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You should be using Facebook and Twitter to spread information, not verdicts.

The Slippery Slope of Cybermob Justice

Instant Trouble

You should be using Facebook and Twitter to spread information, not verdicts.

By Timothy K. DesJarlais, University of Arizona


Nearly everyone has a cell phone, and most cell phones have a camera; as a result, within minutes, a video or picture can go viral, spreading across the globe.

This kind of information blitz is fairly unprecedented in its scale. Previously, the printing press, telegraph, telephone, radio and television served as the sources for breaking news and inciting outrage. But, while each form of technology was faster and more efficient than the previous, none compare to social media.

Facebook, Twitter, Instagram, Tumblr, YouTube and other modern-day apps have connected humans in ways never thought possible; although, some argue the deepness of that connection. The power of these apps isn’t just in the user’s ability to post what they like, but the ability for others to share, repost or retweet their content.

A post by one person, if it’s shared by ten friends and then shared by each of their ten friends, can be shared and seen by hundreds of thousands in a matter of minutes. This is a nutshell definition for viral content, which can range in content from cute kitten videos to safety alerts.

However, some viral content invokes feelings of disgust, horror, shock or outrage. Often, the response on social media is to organize boycotts, but some dispute whether or not those boycotts have actually been effective.

These viral pictures and videos can have real-world effects, like causing stocks to lower or increase. Not too long ago, United Airlines fell into this pit when they forcibly removed a passenger from one of their flights.

Video footage of the incident, recorded by the phones of passengers on the plane, quickly went viral and sparked a massive backlash against United Airlines, leading to the company issuing multiple apologies and undergoing a public-relations nightmare.

But, this isn’t the only viral incident on social media that has made waves. There was the 2016 incident involving Harambe, the gorilla at the Cincinnati Zoo, who was shot after a child fell into his enclosure. Plus, earlier this year, Pepsi was embroiled in controversy when everyone went ballistic on social media about their ad starring Kendall Jenner.

Certainly, even before social media or cell phones existed, people were outraged about events. In fact, that’s what mobs are primarily built around, leading you to conclude that viral social-media outrage could be accurately described as a cybermob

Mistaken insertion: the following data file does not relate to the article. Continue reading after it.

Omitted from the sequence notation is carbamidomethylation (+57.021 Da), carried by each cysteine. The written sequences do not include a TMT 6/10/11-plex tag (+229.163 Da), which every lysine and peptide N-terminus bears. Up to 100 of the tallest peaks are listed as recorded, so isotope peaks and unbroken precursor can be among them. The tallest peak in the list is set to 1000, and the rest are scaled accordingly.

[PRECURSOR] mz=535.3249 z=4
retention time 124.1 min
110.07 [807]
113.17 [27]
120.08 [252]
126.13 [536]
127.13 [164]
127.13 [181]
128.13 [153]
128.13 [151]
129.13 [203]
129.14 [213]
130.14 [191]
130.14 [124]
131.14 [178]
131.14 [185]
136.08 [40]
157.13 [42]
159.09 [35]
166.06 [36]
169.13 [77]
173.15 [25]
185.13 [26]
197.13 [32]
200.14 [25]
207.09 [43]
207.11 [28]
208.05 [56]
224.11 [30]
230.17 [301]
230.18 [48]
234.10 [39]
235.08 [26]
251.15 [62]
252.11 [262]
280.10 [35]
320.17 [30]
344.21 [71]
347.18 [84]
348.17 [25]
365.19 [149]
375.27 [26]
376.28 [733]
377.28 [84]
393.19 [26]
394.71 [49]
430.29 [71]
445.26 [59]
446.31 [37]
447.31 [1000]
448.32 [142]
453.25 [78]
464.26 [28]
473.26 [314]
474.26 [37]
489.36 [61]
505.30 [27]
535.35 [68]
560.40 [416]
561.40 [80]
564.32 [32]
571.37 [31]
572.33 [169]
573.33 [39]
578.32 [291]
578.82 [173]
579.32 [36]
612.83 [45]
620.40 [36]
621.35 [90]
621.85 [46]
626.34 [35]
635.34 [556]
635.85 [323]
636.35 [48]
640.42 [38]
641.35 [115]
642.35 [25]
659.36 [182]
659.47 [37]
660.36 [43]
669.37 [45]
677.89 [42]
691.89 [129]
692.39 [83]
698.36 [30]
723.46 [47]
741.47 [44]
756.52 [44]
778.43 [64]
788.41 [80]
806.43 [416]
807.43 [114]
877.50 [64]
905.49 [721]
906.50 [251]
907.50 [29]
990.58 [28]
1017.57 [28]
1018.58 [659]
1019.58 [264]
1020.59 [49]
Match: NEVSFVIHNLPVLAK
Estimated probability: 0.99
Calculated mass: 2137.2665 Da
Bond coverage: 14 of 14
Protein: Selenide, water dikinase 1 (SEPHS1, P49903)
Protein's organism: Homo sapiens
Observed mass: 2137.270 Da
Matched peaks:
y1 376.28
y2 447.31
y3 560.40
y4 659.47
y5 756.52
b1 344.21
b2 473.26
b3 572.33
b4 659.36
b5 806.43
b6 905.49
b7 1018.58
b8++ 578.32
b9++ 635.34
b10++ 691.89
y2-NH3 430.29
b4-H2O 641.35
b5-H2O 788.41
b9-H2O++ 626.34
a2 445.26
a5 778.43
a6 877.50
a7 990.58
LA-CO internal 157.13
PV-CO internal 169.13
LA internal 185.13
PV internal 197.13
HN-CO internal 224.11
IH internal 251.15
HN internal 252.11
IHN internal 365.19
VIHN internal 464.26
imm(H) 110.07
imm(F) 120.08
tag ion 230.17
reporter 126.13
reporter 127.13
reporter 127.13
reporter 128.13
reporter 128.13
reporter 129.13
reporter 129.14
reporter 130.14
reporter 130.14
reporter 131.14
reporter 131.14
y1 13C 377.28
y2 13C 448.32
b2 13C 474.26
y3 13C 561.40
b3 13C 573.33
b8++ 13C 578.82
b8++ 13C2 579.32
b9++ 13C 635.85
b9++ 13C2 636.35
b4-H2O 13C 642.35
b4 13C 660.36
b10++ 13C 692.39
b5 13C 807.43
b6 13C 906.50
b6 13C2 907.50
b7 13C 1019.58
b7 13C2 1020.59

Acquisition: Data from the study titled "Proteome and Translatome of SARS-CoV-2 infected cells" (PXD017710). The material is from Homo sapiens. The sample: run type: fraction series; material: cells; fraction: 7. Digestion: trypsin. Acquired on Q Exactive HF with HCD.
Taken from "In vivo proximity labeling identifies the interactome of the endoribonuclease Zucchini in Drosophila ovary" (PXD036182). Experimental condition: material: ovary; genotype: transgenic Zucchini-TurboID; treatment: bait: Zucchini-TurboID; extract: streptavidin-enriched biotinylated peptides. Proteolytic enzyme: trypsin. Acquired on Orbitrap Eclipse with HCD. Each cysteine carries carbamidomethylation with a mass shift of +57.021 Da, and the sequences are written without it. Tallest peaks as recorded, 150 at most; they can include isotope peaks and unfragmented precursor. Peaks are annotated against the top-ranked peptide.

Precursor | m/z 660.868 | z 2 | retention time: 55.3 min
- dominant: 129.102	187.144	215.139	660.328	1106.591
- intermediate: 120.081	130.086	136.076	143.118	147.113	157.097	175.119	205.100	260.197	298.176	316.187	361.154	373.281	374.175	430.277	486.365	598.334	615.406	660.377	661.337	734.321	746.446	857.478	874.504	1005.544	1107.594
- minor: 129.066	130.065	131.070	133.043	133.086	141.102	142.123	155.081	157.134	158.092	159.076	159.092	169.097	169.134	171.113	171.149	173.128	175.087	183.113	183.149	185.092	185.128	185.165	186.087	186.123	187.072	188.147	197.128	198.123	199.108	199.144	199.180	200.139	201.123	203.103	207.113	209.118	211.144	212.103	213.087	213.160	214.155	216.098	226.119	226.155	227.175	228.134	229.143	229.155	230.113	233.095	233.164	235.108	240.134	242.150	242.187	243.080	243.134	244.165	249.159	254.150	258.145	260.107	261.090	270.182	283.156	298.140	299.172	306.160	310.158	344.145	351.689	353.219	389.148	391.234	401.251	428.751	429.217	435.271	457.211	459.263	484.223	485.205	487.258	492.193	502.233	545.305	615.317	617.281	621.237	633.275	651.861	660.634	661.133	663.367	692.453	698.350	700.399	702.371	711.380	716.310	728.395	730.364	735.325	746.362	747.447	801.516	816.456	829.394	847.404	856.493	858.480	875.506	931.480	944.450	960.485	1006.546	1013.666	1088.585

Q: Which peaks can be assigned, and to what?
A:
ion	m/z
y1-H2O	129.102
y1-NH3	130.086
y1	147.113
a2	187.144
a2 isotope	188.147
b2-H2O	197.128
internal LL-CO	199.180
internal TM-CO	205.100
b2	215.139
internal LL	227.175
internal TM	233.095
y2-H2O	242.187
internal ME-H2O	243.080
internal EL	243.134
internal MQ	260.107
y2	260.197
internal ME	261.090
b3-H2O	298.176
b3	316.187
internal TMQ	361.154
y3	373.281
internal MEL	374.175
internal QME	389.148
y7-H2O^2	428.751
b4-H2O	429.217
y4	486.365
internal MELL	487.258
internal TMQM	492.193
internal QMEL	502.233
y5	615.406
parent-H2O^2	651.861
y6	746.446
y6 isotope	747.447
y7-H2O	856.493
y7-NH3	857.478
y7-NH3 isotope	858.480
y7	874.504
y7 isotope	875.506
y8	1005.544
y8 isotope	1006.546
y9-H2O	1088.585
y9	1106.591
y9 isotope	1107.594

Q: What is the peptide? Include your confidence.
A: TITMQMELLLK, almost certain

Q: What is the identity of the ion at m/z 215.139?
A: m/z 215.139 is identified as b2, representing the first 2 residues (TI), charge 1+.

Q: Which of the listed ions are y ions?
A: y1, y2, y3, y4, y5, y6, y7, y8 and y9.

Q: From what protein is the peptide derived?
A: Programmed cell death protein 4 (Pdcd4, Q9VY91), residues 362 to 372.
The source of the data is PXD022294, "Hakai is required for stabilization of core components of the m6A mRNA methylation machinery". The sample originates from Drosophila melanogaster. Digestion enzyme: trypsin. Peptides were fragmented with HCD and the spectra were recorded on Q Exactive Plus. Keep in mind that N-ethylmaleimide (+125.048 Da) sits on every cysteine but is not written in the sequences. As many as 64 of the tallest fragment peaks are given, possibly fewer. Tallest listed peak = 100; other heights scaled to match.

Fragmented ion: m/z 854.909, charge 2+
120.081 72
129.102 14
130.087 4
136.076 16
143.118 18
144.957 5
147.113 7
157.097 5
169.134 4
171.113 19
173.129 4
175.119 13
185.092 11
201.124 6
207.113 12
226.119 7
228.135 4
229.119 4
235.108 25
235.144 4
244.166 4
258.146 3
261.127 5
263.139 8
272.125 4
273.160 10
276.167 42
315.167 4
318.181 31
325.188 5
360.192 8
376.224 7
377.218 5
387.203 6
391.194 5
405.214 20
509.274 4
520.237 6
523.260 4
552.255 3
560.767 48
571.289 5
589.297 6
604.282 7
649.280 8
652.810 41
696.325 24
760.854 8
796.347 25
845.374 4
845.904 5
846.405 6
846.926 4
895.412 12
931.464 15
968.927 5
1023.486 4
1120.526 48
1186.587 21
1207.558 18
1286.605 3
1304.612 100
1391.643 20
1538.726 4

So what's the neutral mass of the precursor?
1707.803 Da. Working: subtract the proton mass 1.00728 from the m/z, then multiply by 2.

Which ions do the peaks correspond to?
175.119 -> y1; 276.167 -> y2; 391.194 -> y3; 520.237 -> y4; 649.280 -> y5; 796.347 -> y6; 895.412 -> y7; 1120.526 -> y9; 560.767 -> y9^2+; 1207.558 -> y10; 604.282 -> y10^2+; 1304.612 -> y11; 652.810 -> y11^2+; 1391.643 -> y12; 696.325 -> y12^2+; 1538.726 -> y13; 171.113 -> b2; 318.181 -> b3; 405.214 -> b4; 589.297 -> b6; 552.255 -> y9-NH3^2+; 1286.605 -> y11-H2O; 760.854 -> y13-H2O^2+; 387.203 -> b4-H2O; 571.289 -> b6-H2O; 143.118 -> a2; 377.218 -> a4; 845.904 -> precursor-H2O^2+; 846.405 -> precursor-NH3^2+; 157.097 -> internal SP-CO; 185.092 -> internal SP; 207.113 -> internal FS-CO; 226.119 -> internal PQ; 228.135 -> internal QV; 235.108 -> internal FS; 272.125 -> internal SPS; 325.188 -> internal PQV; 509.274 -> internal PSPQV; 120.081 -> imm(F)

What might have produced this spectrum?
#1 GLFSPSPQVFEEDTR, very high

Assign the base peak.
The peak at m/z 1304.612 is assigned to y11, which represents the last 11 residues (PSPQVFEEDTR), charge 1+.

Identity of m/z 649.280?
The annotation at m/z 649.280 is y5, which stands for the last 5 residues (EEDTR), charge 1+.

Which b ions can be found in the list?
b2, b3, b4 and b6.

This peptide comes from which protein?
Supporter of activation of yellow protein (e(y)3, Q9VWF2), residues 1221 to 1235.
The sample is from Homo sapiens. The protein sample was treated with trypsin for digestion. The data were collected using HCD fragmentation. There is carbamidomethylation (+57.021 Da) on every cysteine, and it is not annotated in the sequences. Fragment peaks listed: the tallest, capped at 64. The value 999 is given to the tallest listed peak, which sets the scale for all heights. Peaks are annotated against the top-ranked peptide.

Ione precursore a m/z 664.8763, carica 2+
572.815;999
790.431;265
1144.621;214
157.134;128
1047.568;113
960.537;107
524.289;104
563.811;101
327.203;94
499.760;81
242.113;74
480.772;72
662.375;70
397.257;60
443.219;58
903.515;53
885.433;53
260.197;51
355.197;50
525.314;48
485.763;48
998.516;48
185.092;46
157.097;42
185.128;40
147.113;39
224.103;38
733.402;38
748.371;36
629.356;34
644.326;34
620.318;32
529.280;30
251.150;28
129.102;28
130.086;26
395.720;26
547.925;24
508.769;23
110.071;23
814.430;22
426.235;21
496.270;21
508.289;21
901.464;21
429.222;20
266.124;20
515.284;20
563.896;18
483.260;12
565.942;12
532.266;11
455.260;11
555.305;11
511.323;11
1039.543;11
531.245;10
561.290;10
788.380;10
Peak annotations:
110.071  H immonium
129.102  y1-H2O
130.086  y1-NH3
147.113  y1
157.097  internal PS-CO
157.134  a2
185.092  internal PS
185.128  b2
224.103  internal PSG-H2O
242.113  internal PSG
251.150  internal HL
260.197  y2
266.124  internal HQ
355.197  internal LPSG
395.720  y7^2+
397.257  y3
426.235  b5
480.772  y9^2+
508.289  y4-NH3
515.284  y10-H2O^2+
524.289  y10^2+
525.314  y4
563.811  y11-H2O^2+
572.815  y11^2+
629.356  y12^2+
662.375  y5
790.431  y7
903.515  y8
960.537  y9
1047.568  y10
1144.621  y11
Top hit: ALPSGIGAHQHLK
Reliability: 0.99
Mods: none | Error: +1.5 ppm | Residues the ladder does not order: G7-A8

And like a mob, social-media outrage can diminish as quickly as it started. For example, when the heartrending image of a Syrian child who survived an airstrike went viral, it made its rounds on the internet, and the outrage was palpable.

Yet, roughly a year before, a similar image of a Syrian refugee boy who drowned also became a sensation. In both cases, the outrage may have sparked discussion, led to news stories, inspired talk-show hosts and made the public demand action. Yet, years have come and gone with little if anything being done for the Syrians.

Much of the internet outrage that takes place, in fact, seems to fizzle off as participants lose interest or become bored. In fact, sometimes, the outrage may be counterproductive to the cause it promotes.

After all, many users think they have done their part by tweeting a hashtag, reposting an image and demanding justice in a status update before returning to their lives like nothing happened. Actually, though, they have contributed little and ensured the viral crisis because of a temporary sensation, withering away with time.

Certainly, spreading information about injustice, inequality and suffering around the world is important, as it can motivate people to take action. And I by no means advocate for unplugging yourself, but perhaps, it’s time to go beyond outrage and into action.

Don’t Be Part of a Fleeting Cybermob
Image via Daily Mail

Some examples of social-media outrage have led to actual change, such as the protests in Egypt against former President Hosni Mubarak, which ultimately led him to step down as president. Some viral stories have also resulted in fundraisers that have helped cover the costs of affected individuals. But, often, it’s too easy to momentarily feel bad before moving onto the next post in your feed.

Much like mobs, cybermobs and social-media outrage can be triggered by false information. Social media is a form of human communication; therefore, it isn’t exempt to rumors, exaggerations or scenes taken out of context.

In fact, social media provides fuel for rumors and false tales. Many have heard of “fake news,” like the false story that circulated on the internet in Germany, accusing a refugee of being a terrorist, when he was not. It resulted in him being slammed with a tidal wave of unwarranted negative publicity.

Information is important, and the more informed society is, the better. However, just because social media can connect people from all over the globe, it doesn’t mean that society is more informed. The ability to get involved in hashtag campaigns, repost stories or share your own opinion should not take the place of getting out there and taking action.

You don’t need to unplug yourself from technology, but you should plug yourself into causes that you support. Don’t let your activism begin and stop online with a post and a tweet, and do not be part of a cybermob that will fade away in a week. Volunteer at your local food bank, walk dogs for your local pet shelter or find another way to take your action beyond the virtual world of the internet.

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